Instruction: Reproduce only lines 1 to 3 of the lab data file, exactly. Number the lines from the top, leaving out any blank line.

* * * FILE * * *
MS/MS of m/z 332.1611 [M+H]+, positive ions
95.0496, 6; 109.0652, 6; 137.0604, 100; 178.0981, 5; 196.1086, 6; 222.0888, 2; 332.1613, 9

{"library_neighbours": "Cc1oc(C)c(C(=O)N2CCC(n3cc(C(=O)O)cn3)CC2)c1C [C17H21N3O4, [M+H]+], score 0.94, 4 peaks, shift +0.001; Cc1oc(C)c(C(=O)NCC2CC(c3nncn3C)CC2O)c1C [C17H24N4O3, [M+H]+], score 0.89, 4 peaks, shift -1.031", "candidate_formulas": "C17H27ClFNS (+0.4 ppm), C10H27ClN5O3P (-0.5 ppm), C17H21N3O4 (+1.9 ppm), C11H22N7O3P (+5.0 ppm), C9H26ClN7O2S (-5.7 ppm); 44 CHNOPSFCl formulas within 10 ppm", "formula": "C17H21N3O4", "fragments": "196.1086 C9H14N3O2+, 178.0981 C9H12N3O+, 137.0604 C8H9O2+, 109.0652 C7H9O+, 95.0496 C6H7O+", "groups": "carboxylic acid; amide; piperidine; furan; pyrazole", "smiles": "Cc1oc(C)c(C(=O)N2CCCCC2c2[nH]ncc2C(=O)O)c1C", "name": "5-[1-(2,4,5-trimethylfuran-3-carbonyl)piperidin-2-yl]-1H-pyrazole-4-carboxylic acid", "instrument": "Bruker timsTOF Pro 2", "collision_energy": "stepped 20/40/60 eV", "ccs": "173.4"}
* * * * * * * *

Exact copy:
MS/MS of m/z 332.1611 [M+H]+, positive ions
95.0496, 6; 109.0652, 6; 137.0604, 100; 178.0981, 5; 196.1086, 6; 222.0888, 2; 332.1613, 9

{"library_neighbours": "Cc1oc(C)c(C(=O)N2CCC(n3cc(C(=O)O)cn3)CC2)c1C [C17H21N3O4, [M+H]+], score 0.94, 4 peaks, shift +0.001; Cc1oc(C)c(C(=O)NCC2CC(c3nncn3C)CC2O)c1C [C17H24N4O3, [M+H]+], score 0.89, 4 peaks, shift -1.031", "candidate_formulas": "C17H27ClFNS (+0.4 ppm), C10H27ClN5O3P (-0.5 ppm), C17H21N3O4 (+1.9 ppm), C11H22N7O3P (+5.0 ppm), C9H26ClN7O2S (-5.7 ppm); 44 CHNOPSFCl formulas within 10 ppm", "formula": "C17H21N3O4", "fragments": "196.1086 C9H14N3O2+, 178.0981 C9H12N3O+, 137.0604 C8H9O2+, 109.0652 C7H9O+, 95.0496 C6H7O+", "groups": "carboxylic acid; amide; piperidine; furan; pyrazole", "smiles": "Cc1oc(C)c(C(=O)N2CCCCC2c2[nH]ncc2C(=O)O)c1C", "name": "5-[1-(2,4,5-trimethylfuran-3-carbonyl)piperidin-2-yl]-1H-pyrazole-4-carboxylic acid", "instrument": "Bruker timsTOF Pro 2", "collision_energy": "stepped 20/40/60 eV", "ccs": "173.4"}